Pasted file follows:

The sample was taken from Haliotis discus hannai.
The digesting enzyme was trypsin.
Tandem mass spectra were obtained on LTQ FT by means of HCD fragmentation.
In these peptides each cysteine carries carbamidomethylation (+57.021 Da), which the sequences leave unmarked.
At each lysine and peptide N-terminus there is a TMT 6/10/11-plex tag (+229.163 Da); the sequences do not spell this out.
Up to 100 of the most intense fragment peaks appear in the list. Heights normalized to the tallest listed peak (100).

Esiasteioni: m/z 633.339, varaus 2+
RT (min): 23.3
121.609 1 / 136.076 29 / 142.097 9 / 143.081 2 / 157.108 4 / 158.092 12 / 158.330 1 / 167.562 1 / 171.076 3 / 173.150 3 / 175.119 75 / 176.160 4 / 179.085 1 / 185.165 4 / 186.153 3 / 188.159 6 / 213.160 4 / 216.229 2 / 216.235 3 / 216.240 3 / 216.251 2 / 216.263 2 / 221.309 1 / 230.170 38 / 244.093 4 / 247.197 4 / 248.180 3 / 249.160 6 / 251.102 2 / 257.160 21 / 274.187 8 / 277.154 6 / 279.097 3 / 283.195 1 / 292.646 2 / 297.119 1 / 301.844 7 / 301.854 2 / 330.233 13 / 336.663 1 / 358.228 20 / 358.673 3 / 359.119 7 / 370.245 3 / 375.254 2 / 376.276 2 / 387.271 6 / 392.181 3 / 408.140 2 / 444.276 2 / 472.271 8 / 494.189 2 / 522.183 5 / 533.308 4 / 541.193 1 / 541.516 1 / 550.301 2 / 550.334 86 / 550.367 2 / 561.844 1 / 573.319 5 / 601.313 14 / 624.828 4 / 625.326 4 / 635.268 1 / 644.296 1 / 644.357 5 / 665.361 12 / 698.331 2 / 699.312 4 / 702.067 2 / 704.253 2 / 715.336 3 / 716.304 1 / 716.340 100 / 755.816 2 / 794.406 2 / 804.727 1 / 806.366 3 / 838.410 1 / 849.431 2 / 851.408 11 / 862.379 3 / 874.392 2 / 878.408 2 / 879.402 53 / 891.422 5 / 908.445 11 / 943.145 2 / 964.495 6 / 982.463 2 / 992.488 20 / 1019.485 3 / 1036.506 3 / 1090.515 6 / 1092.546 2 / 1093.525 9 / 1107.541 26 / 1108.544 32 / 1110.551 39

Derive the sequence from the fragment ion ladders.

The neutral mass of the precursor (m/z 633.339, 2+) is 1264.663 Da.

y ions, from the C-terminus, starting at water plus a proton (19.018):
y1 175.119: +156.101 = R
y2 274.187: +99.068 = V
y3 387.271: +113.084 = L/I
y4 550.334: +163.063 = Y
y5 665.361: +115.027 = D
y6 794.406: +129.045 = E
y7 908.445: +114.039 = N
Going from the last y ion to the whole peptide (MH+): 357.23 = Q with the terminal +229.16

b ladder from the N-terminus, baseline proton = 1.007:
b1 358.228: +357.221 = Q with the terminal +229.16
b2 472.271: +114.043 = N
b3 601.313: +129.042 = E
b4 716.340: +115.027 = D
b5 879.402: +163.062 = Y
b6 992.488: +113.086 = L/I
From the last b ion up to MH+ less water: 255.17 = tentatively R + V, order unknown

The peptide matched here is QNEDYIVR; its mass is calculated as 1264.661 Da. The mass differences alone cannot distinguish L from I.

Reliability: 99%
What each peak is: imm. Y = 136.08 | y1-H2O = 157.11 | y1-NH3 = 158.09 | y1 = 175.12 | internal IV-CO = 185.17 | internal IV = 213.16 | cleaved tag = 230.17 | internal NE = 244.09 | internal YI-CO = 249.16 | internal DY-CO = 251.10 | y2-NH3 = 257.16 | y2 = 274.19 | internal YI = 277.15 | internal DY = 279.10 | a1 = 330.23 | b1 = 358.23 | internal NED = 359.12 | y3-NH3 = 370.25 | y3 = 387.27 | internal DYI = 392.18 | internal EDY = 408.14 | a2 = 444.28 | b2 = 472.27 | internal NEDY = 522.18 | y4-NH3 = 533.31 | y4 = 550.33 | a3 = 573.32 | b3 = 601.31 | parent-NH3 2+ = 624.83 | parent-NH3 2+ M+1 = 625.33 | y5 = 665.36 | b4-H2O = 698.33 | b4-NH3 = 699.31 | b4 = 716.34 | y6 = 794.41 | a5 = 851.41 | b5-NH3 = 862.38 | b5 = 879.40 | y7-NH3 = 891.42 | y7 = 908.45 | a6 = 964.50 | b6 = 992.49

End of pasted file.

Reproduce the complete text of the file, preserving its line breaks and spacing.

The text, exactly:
The sample was taken from Haliotis discus hannai.
The digesting enzyme was trypsin.
Tandem mass spectra were obtained on LTQ FT by means of HCD fragmentation.
In these peptides each cysteine carries carbamidomethylation (+57.021 Da), which the sequences leave unmarked.
At each lysine and peptide N-terminus there is a TMT 6/10/11-plex tag (+229.163 Da); the sequences do not spell this out.
Up to 100 of the most intense fragment peaks appear in the list. Heights normalized to the tallest listed peak (100).

Esiasteioni: m/z 633.339, varaus 2+
RT (min): 23.3
121.609 1 / 136.076 29 / 142.097 9 / 143.081 2 / 157.108 4 / 158.092 12 / 158.330 1 / 167.562 1 / 171.076 3 / 173.150 3 / 175.119 75 / 176.160 4 / 179.085 1 / 185.165 4 / 186.153 3 / 188.159 6 / 213.160 4 / 216.229 2 / 216.235 3 / 216.240 3 / 216.251 2 / 216.263 2 / 221.309 1 / 230.170 38 / 244.093 4 / 247.197 4 / 248.180 3 / 249.160 6 / 251.102 2 / 257.160 21 / 274.187 8 / 277.154 6 / 279.097 3 / 283.195 1 / 292.646 2 / 297.119 1 / 301.844 7 / 301.854 2 / 330.233 13 / 336.663 1 / 358.228 20 / 358.673 3 / 359.119 7 / 370.245 3 / 375.254 2 / 376.276 2 / 387.271 6 / 392.181 3 / 408.140 2 / 444.276 2 / 472.271 8 / 494.189 2 / 522.183 5 / 533.308 4 / 541.193 1 / 541.516 1 / 550.301 2 / 550.334 86 / 550.367 2 / 561.844 1 / 573.319 5 / 601.313 14 / 624.828 4 / 625.326 4 / 635.268 1 / 644.296 1 / 644.357 5 / 665.361 12 / 698.331 2 / 699.312 4 / 702.067 2 / 704.253 2 / 715.336 3 / 716.304 1 / 716.340 100 / 755.816 2 / 794.406 2 / 804.727 1 / 806.366 3 / 838.410 1 / 849.431 2 / 851.408 11 / 862.379 3 / 874.392 2 / 878.408 2 / 879.402 53 / 891.422 5 / 908.445 11 / 943.145 2 / 964.495 6 / 982.463 2 / 992.488 20 / 1019.485 3 / 1036.506 3 / 1090.515 6 / 1092.546 2 / 1093.525 9 / 1107.541 26 / 1108.544 32 / 1110.551 39

Derive the sequence from the fragment ion ladders.

The neutral mass of the precursor (m/z 633.339, 2+) is 1264.663 Da.

y ions, from the C-terminus, starting at water plus a proton (19.018):
y1 175.119: +156.101 = R
y2 274.187: +99.068 = V
y3 387.271: +113.084 = L/I
y4 550.334: +163.063 = Y
y5 665.361: +115.027 = D
y6 794.406: +129.045 = E
y7 908.445: +114.039 = N
Going from the last y ion to the whole peptide (MH+): 357.23 = Q with the terminal +229.16

b ladder from the N-terminus, baseline proton = 1.007:
b1 358.228: +357.221 = Q with the terminal +229.16
b2 472.271: +114.043 = N
b3 601.313: +129.042 = E
b4 716.340: +115.027 = D
b5 879.402: +163.062 = Y
b6 992.488: +113.086 = L/I
From the last b ion up to MH+ less water: 255.17 = tentatively R + V, order unknown

The peptide matched here is QNEDYIVR; its mass is calculated as 1264.661 Da. The mass differences alone cannot distinguish L from I.

Reliability: 99%
What each peak is: imm. Y = 136.08 | y1-H2O = 157.11 | y1-NH3 = 158.09 | y1 = 175.12 | internal IV-CO = 185.17 | internal IV = 213.16 | cleaved tag = 230.17 | internal NE = 244.09 | internal YI-CO = 249.16 | internal DY-CO = 251.10 | y2-NH3 = 257.16 | y2 = 274.19 | internal YI = 277.15 | internal DY = 279.10 | a1 = 330.23 | b1 = 358.23 | internal NED = 359.12 | y3-NH3 = 370.25 | y3 = 387.27 | internal DYI = 392.18 | internal EDY = 408.14 | a2 = 444.28 | b2 = 472.27 | internal NEDY = 522.18 | y4-NH3 = 533.31 | y4 = 550.33 | a3 = 573.32 | b3 = 601.31 | parent-NH3 2+ = 624.83 | parent-NH3 2+ M+1 = 625.33 | y5 = 665.36 | b4-H2O = 698.33 | b4-NH3 = 699.31 | b4 = 716.34 | y6 = 794.41 | a5 = 851.41 | b5-NH3 = 862.38 | b5 = 879.40 | y7-NH3 = 891.42 | y7 = 908.45 | a6 = 964.50 | b6 = 992.49